This week, during World Autism Awareness Week, I have watched, read and participated in lots of things all about Autism.
I've read articles from adults; adults that were diagnosed later in life - part of the lost generation. I've talked with groups, at my work they have had talks and groups in from autism societies, schools and much more.
As our son was diagnosed 3 years ago now, we've learnt a lot and most of what I have seen I already knew or had read about. Even articles on the missed generation of diagnosis and how many adults are getting diagnosed now.
This brings me to say, at the beginning of this post (spoiler alert), that in this last 3 years, I have asked myself a few times now "Do I have Autism?"
One thing that did surprise me was when I was watching the Channel 4 documentary called "Are You Autistic?". The program had lots of different stories through it, one of which was around 2 people, 2 adults that suspected they had Autism. These were 2 adults that would fit into this lost generation of diagnosis.
Now that in itself didn't surprise me, it was interesting to listen to what they had to say, the tests they did and so forth. I thought a lot of what they were saying was almost the more classic indicators. BUT what did surprise me (before I go off topic again) was that they said during the program that they had created an online study/test consisting of 4 questionnaires.
They went on to say that this online test had been completed by 750,000 people. Out of the 750,000 that took the test, 87,000 people had scored pointing towards an autism diagnosis, and of those 87,000 pointing towards an autism diagnosis, 47,000 were women.
That really astounded me that, in the cross-section of people they researched 750,000 too test. 87,000 scored pointing toward a diagnosis. 47,000 were women. What also was interesting was how they talked about the gender difference in autism between men and women.
There's a gender difference in Autism? Now I had already learned a little on this. If you read back you know that we have been going through diagnosis steps with our daughter - although now they said they need to wait until she moves into secondary school.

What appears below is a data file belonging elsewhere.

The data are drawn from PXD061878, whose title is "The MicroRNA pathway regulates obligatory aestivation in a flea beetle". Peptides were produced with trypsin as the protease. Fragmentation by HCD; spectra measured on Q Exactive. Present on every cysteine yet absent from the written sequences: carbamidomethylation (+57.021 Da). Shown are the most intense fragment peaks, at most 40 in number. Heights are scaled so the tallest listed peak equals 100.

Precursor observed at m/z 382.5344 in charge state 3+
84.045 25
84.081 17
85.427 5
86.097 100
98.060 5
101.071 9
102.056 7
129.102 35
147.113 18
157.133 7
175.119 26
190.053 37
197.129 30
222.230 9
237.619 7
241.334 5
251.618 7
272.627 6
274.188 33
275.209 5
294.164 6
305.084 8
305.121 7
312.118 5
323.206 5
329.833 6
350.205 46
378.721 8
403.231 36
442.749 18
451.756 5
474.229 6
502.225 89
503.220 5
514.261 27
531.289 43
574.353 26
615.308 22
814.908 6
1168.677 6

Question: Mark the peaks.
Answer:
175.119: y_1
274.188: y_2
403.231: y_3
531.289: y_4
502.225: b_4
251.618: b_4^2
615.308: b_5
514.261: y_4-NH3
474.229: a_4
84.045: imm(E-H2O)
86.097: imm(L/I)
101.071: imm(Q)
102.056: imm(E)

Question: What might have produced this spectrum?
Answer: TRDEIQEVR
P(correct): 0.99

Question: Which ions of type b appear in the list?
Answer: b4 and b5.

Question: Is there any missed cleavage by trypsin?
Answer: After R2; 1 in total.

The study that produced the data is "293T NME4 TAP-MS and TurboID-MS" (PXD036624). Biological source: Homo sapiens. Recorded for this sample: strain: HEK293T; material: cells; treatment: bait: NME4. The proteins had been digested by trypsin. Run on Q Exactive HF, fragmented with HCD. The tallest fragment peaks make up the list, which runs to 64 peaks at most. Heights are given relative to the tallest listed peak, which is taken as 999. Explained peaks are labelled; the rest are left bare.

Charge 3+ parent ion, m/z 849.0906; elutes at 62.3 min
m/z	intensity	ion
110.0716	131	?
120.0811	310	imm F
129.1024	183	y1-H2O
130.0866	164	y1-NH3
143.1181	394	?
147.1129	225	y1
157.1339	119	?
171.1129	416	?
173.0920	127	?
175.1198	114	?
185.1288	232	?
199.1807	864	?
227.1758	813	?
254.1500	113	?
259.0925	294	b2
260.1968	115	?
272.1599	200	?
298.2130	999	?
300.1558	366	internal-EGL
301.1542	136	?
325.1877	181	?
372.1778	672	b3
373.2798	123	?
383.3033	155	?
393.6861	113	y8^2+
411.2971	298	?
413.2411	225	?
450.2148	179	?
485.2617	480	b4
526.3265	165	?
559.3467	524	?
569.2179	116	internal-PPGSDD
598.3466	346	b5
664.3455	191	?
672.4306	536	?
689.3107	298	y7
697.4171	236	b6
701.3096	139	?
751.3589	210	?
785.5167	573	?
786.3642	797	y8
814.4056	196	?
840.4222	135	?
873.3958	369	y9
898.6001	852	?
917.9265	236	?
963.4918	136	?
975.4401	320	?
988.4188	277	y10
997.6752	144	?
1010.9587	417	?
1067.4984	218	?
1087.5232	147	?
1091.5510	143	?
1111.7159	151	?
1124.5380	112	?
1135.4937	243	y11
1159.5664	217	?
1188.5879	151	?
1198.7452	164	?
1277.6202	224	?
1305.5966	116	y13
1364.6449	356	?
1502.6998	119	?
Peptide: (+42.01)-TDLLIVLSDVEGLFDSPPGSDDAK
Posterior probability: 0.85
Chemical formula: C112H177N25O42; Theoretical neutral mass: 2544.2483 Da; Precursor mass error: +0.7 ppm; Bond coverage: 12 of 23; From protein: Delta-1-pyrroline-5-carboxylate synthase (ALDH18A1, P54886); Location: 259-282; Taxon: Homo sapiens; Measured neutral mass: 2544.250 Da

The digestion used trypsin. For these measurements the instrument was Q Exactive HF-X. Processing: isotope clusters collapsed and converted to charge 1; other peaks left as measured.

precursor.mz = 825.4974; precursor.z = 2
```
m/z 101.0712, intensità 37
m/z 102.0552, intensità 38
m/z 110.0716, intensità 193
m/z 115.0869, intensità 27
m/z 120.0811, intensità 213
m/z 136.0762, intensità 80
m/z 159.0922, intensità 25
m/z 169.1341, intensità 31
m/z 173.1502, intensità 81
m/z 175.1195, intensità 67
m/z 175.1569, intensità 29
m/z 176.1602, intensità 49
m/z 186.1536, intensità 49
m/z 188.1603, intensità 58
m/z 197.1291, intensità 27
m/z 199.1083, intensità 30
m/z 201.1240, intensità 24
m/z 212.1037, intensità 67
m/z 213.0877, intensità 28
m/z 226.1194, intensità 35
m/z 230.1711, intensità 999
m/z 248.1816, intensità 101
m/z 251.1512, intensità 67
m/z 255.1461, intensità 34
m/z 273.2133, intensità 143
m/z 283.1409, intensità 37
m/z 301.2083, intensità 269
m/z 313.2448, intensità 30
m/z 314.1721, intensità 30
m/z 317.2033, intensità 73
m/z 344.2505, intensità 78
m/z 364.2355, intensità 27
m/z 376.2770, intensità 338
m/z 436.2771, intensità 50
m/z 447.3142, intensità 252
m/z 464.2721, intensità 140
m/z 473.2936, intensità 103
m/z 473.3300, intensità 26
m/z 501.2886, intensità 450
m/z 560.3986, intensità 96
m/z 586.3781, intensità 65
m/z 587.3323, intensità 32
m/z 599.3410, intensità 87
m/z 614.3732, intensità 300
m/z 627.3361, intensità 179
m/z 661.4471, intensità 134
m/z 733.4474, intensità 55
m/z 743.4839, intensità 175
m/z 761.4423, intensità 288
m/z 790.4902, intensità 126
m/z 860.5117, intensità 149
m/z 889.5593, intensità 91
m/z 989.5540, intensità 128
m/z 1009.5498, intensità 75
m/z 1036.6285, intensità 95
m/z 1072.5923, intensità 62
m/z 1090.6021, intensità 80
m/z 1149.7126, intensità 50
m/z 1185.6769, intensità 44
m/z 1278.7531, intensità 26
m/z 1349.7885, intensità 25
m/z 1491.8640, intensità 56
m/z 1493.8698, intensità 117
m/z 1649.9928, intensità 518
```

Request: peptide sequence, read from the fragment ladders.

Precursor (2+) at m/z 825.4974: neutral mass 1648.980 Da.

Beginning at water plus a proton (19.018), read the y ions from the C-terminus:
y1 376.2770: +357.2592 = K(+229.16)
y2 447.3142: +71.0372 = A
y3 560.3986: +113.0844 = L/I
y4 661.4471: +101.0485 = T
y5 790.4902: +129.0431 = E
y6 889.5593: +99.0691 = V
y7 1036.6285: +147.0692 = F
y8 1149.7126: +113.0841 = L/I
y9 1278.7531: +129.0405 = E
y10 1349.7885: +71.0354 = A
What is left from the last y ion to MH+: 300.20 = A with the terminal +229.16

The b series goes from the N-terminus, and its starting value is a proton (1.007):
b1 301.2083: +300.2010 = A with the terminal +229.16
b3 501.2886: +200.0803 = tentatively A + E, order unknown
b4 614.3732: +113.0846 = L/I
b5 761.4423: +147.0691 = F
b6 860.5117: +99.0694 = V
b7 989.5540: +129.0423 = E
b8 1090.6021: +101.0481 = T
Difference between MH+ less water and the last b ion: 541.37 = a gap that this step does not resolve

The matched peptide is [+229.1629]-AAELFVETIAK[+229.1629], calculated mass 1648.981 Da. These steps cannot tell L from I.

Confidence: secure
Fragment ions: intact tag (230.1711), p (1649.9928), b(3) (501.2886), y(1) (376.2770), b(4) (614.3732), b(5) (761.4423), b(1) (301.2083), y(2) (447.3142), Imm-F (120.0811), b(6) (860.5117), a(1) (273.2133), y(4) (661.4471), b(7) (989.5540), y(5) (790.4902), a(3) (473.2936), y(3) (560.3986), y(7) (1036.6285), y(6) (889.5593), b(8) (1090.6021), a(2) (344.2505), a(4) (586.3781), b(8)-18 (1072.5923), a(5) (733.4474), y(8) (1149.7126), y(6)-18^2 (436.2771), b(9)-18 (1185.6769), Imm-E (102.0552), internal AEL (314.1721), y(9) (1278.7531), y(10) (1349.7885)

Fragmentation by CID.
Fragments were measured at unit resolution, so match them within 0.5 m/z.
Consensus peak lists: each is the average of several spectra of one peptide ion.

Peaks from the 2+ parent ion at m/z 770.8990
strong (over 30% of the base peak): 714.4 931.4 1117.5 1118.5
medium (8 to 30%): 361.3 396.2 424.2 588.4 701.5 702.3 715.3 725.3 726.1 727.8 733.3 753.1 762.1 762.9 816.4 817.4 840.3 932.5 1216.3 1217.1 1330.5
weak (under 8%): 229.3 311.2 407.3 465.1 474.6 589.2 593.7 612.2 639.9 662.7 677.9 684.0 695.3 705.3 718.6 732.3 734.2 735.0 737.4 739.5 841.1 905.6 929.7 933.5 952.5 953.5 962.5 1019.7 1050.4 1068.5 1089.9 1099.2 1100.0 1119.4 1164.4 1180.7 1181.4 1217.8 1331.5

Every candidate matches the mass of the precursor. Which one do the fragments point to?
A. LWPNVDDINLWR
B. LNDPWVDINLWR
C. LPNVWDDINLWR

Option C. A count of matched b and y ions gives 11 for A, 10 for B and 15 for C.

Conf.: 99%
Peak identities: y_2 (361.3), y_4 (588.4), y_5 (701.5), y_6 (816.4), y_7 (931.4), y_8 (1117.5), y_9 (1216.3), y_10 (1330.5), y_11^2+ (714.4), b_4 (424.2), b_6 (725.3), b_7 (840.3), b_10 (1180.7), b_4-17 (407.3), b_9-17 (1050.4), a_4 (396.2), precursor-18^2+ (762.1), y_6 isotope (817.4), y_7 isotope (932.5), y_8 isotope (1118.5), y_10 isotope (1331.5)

The things I have learned is in girls, they have a great ability to mask their autism. They do an experiment in the program where they have 4 women who have been diagnosed. These 4 women do speed dating with 4 guys who do not know they have autism. They use social masking, which is what they have all learnt to do through the years, to see if any of the guys can spot their autism.
Amazingly, it seems that none of the guys picked it up. This goes to show how effective social masking is; which also show how difficult it can be to pick up autism in girls. This really backs up the process of diagnosis we've been through with our daughter and why the paediatrician has said we need to now wait until the bigger change of schools.
Coming back to the name of the program though, the thing I started to talk about before I ventured off.
So, as I was saying I've read and watched many personal stories; taken in lots of info and watched this program. For some time, the things I have learned through our journey, I have wondered if I could have autism too?
This really comes from knowing how different I was as a child and the differences I see today. Even my wife tells me that I am devoid of things such as emotion, as well as other traits that point towards autism. It really comes to light when other people say they spot differences.
For me, I've always prefered my own company a lot of the time, seeking out quiet after spells of interaction. I've never been good in teams, even though my job is working in teams. I tend to try and get separation, sitting next to people that are not on my team so I don't have to talk to them.
I really don't like too much interaction. I have a very close collection of friends, I tend to only have 1 or 2 close to me and don't need anymore.
Derealization. So, something I've often felt is a feeling I'm not in my own body and sometimes I do things to check I've done things. Derealization apparently.
Now, I'm not saying I have autism, what I am saying is that - looking at the wider diagnosis these days, I do wonder if I would be one of the lost generation or not. I would suspect that many of us would pick out autistic traits we have, we all probably have some. What it's important to do, I think, is if you feel you have a lot of these traits then maybe you should think of seeking a diagnosis.
It could be that you fall on the spectrum, maybe you don't, but trying to figure out a reason behind some of the things you may worry about doing - may help you.
Myself? I'm unsure if I will or won't. For me, I'm not worried about if I would fall inside the spectrum or not. I am who I am. Knowing, either way, would not change who I am or what I do. For some it may give an indication to why I seem to have little feeling, are more to the point - writing this, for example, is a long post as things such as my emails tend to be 1 line.
Are you autistic? Maybe you question for today?